The act of determining the world´s largest palaces is difficult as many countries use different standards to claim their palaces are the largest. In fact, even the definition of palace itself is quite ambiguous. Some sources claim a palace must have once been intended for use as a royal residence, while another frequently used definition says a palace is the official residence of a sovereign, chief of state (as a monarch or a president), archbishop or bishop. However, despite these controversies, there is a commonly accepted rank of the world´s largest palaces and you can check it out in this post. From the Royal Palace of Brussels to the Palace of the Parliament in Bucharest, here are 25 Largest Palaces In The World.
Royal Palace of Madrid, Madrid, Spain
Completed in 1755, the Royal Palace of Madrid is the official residence of the Spanish Royal Family but is only used for state ceremonies. With an incredible 3,418 rooms, it is currently the largest functioning palace in Europe. It has a floor space of 135,000 sq m (1,453,000 sq ft).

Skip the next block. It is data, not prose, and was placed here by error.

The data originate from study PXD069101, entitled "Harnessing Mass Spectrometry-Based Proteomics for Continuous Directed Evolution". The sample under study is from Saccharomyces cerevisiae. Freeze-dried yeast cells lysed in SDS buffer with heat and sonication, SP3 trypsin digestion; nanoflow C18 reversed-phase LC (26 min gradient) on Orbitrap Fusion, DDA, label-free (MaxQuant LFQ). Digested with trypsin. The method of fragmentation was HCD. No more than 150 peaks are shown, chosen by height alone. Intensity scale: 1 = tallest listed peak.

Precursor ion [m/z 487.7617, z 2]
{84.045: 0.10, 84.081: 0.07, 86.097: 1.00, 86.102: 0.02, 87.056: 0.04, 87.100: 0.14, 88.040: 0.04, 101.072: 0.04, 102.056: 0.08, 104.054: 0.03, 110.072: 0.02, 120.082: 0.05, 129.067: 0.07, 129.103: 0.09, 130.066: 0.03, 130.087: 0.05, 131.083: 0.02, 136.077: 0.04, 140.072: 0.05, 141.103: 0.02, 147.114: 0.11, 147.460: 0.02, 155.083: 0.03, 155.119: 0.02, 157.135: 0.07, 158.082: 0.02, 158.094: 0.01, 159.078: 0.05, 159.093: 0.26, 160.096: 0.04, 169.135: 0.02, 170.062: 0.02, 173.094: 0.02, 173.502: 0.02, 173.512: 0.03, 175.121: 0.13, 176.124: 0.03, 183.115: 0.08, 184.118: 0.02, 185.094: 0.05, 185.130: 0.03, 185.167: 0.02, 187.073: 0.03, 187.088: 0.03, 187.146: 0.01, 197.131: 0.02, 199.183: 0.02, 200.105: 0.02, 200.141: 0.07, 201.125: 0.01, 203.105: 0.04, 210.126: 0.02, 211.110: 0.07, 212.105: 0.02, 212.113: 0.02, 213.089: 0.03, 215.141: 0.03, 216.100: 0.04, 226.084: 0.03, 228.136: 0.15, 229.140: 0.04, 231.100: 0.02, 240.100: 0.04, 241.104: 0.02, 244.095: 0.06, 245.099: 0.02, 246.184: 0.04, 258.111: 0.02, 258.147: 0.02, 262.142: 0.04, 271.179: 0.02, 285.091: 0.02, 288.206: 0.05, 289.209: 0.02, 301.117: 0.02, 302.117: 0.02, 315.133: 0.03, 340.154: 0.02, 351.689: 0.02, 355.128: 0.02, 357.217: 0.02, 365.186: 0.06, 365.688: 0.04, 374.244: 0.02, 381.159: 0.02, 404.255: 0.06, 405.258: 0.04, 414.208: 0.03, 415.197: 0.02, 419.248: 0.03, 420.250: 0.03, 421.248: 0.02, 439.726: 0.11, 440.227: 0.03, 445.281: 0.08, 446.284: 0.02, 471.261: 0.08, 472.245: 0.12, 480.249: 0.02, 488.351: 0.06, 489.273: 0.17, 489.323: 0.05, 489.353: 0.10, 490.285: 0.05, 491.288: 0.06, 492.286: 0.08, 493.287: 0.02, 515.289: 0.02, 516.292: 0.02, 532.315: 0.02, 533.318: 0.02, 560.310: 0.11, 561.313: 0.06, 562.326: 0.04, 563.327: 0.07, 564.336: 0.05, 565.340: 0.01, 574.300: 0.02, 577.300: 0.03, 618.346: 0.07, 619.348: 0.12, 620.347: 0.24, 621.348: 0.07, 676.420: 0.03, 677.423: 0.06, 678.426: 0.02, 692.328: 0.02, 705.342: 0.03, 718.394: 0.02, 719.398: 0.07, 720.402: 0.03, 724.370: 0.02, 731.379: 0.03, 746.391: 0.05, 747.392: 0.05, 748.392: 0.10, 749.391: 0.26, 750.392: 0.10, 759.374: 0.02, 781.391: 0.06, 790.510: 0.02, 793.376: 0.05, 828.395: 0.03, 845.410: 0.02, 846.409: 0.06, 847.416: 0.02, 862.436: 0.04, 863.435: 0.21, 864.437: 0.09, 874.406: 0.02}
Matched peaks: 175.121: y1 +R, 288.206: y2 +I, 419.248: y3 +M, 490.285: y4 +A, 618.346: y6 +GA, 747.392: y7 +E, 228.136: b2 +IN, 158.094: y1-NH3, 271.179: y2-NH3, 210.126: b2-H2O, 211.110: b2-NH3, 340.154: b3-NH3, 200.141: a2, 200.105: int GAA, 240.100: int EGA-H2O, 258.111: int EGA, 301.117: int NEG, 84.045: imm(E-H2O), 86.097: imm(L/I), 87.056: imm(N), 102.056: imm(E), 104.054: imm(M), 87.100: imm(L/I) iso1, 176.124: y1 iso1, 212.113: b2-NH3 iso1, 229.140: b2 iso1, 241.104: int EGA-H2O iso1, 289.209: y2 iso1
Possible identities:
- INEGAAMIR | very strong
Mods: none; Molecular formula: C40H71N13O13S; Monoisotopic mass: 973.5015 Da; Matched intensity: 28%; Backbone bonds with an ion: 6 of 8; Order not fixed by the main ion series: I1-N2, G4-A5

Malbork Castle, Malbork, Poland
Originally built as a fortress by the Teutonic Knights, a German Roman Catholic religious order of crusaders, the Malbork Castle served as one of several Polish royal residences. Nowadays, the castle hosts exhibitions and a museum. With its floor area of 143,000 sq m (1,540,000 sq ft), it is the ninth largest palace in the world.
Forbidden City, Beijing, China
The Forbidden City was a Chinese imperial palace from the Ming dynasty to the Qing dynasty (1420 to 1912). Located in the centre of Beijing, it served as the home of emperors and their households as well as the ceremonial and political centre of Chinese government. It consists of 980 buildings and boasts a floor space of 150,000 sq m (1,615,000 sq ft).
Apostolic Palace, Vatican City, Vatican
Located in the Vatican City, the Apostolic Palace is the official residence of the Pope. The building contains the Papal Apartments, various offices of the Catholic Church and the Holy See, private and public chapels, Vatican Museums, and the Vatican Library. The total area of the palace is 162,000 sq m (1,744,000 sq ft).
Istana Nurul Iman, Bandar Seri Begawan, Brunei
Completed in 1984 at the cost of US$ 1.5 billion, Istana Nurul Iman is the official residence of the Sultan of Brunei and the seat of the Brunei government. Upon its completion, it was the largest residential palace in the world and the largest single-family residence ever built. It has a floor area of 200,000 sq m (2,153,000 sq ft).